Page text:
If the NLD secures a two-thirds majority in Parliament - a likely scenario now - it would gain control over the executive posts under Myanmar's complicated parliamentary-presidency system.

The military and the largest parties in the upper house and the lower house will each nominate a candidate for president. After January 31, all 664 legislators will cast ballots and the top vote-getter will become president, while the other two will be vice presidents. A large majority in Parliament would allow the NLD to take the presidency and one of the vice president slots.

Not eligible

Capturing the presidency and Parliament would give the NLD power over legislation, economic policy and foreign relations. But a constitutional provision bars anyone with a foreign spouse or child from being president or vice president, meaning Suu Kyi, 70, is not eligible for those posts. Her two sons are British, as was her late husband.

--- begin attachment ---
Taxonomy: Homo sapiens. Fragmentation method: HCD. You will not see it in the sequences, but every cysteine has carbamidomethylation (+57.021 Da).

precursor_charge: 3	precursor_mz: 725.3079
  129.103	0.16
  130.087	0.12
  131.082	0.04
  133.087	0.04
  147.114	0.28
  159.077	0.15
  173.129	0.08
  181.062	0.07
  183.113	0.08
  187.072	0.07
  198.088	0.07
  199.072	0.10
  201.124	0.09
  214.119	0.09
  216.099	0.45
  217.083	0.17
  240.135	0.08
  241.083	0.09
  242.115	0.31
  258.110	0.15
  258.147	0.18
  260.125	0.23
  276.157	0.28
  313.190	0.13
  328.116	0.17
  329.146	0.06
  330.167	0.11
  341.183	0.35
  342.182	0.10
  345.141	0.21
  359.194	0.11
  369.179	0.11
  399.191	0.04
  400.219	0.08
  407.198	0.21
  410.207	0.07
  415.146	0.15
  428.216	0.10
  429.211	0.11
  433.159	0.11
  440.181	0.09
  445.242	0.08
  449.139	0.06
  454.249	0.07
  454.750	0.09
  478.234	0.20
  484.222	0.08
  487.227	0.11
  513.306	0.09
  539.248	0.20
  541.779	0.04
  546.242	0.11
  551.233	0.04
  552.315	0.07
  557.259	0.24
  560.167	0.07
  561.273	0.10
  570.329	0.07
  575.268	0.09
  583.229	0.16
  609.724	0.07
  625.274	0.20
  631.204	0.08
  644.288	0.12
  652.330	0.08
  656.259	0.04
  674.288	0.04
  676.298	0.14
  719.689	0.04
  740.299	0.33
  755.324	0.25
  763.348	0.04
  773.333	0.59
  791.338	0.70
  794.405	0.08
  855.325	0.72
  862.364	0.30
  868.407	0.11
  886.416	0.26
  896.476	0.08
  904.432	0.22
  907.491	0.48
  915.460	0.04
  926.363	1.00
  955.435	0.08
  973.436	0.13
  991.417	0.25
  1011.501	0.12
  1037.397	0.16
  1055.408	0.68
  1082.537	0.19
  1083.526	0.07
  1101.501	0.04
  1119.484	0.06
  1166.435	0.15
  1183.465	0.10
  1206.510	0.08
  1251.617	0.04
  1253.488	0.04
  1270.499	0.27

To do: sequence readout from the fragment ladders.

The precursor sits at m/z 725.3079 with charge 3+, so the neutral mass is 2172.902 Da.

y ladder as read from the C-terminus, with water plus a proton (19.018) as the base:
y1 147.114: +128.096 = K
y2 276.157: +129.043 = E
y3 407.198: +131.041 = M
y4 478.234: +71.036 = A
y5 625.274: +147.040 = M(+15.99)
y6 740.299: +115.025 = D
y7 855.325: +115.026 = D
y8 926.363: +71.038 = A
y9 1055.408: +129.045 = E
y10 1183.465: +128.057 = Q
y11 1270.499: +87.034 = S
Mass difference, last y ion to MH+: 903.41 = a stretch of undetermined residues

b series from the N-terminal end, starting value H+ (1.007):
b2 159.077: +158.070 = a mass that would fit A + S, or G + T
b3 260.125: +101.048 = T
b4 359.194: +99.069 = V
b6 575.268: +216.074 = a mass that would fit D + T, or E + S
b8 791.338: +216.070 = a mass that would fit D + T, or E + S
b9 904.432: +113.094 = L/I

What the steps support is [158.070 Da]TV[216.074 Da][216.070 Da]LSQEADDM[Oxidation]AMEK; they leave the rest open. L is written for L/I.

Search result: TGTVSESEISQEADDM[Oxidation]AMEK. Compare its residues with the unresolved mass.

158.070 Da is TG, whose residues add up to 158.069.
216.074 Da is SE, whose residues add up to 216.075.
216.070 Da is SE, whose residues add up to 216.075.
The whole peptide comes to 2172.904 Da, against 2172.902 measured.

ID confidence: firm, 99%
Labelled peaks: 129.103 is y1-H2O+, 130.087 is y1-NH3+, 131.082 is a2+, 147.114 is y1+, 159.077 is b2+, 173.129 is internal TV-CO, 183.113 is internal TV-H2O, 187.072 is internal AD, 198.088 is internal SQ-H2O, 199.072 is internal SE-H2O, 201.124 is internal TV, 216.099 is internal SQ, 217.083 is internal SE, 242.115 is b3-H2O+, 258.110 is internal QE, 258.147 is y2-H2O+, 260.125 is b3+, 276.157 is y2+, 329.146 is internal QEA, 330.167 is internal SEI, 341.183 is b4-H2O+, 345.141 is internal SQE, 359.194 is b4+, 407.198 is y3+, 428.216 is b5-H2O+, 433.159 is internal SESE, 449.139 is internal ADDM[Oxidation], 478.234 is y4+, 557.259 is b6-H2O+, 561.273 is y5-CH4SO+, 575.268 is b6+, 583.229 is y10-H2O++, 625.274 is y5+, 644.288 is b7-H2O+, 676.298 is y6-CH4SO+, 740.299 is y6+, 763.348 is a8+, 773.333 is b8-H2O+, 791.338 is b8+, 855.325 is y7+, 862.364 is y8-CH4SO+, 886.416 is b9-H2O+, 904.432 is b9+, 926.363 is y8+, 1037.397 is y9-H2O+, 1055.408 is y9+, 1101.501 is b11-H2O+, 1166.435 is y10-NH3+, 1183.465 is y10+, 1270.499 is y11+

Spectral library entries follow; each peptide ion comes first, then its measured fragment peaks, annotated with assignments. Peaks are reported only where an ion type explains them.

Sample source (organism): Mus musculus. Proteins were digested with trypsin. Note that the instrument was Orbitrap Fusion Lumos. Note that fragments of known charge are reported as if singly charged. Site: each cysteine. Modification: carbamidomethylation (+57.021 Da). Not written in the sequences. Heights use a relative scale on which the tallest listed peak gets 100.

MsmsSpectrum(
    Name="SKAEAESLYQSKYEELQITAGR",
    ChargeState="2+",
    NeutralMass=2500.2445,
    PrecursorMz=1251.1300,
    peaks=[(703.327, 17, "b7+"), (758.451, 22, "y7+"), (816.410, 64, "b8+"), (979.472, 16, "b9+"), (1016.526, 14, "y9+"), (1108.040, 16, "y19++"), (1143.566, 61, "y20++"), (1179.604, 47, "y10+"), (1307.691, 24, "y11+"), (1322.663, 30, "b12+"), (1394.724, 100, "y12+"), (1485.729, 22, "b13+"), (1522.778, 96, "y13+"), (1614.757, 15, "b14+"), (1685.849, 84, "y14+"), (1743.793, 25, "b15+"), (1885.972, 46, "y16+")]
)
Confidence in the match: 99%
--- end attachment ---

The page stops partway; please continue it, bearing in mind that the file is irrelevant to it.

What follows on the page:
Suu Kyi has said, however, that she will act as the country's leader if the NLD wins the presidency, saying she will be "above the president."

International election monitors generally praised Sunday's balloting, but said more reforms are needed before full democracy can be achieved.

"Myanmar is definitely on a positive trajectory toward a peaceful democratic transition," said Mary Robinson of the Carter Center election monitors, led by former US President Jimmy Carter's grandson.

In a reflection of the reverence that many people have for Suu Kyi, a woman in her 70s came to her house Tuesday to give her a ruby brooch set in gold, shaped like Myanmar's map.

Htay Htay Aye told reporters, "I've kept this brooch for more than 40 years but it's time for her to wear it. This is a present for her victory."

Suu Kyi was in a meeting and couldn't meet the woman. "But I left her that present. It's not because we are friends, it's only because I respect her," Htay Htay Aye said.

Read more on:    aung san suu kyi  |  myanmar